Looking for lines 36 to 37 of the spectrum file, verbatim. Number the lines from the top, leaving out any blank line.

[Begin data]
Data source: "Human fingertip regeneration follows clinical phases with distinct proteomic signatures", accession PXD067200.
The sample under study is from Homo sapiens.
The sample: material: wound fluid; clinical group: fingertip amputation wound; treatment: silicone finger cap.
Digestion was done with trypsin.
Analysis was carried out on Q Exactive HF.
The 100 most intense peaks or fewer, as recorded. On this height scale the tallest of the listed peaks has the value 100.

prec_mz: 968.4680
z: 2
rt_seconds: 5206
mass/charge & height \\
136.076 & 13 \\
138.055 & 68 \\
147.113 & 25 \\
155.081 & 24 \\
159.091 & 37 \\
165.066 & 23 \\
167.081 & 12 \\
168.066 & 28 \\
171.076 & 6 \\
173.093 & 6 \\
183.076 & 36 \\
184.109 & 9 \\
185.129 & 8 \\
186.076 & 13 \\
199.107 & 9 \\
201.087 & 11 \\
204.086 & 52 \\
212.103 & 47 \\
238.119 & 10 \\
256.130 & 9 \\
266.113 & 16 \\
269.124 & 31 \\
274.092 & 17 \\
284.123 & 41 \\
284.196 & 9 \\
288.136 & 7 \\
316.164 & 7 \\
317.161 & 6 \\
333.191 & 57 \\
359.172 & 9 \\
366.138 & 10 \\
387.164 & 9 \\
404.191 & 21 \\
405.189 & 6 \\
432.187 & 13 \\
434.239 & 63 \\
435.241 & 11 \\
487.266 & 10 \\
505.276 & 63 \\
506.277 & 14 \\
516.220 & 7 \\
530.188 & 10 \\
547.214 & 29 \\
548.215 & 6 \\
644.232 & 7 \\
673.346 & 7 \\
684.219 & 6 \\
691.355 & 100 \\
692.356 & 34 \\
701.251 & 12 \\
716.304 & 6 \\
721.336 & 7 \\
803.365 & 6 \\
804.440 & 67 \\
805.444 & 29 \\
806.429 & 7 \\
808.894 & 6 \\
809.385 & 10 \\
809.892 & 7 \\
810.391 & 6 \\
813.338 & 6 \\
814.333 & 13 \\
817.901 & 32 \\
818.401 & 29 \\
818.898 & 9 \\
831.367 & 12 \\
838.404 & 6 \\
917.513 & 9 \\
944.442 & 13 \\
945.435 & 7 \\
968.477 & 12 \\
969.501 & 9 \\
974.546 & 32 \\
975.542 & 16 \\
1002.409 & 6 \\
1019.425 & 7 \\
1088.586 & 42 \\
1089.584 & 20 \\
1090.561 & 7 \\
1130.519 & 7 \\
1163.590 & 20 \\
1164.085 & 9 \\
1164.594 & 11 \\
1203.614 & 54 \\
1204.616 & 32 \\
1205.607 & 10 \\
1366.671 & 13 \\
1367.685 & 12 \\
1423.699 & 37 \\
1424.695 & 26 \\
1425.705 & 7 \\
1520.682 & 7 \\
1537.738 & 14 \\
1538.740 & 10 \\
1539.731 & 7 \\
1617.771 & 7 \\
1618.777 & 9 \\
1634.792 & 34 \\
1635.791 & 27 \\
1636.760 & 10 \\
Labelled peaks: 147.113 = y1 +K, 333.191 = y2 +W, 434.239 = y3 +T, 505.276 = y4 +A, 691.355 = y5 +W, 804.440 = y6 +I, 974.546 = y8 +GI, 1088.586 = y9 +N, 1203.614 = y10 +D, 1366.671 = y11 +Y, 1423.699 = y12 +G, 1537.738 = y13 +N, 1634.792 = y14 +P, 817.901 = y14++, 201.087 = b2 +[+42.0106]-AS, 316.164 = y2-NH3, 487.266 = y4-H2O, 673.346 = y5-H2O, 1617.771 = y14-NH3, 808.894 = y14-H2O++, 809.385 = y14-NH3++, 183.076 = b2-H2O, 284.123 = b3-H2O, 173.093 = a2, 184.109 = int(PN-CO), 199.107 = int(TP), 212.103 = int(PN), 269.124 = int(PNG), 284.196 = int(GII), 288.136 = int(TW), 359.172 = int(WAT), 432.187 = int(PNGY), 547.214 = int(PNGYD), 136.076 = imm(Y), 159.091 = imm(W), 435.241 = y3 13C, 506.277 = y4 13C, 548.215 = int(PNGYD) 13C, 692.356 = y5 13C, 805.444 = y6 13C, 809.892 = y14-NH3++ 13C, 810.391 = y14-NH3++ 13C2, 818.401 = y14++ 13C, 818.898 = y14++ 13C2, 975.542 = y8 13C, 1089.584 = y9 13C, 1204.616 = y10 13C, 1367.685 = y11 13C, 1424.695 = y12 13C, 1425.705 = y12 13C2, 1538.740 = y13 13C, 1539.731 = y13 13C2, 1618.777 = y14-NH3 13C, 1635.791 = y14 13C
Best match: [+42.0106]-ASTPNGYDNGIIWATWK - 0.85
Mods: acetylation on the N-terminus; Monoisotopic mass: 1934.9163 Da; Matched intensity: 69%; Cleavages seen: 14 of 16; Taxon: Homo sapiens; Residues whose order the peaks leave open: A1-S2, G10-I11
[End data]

288.136 & 7 \\
316.164 & 7 \\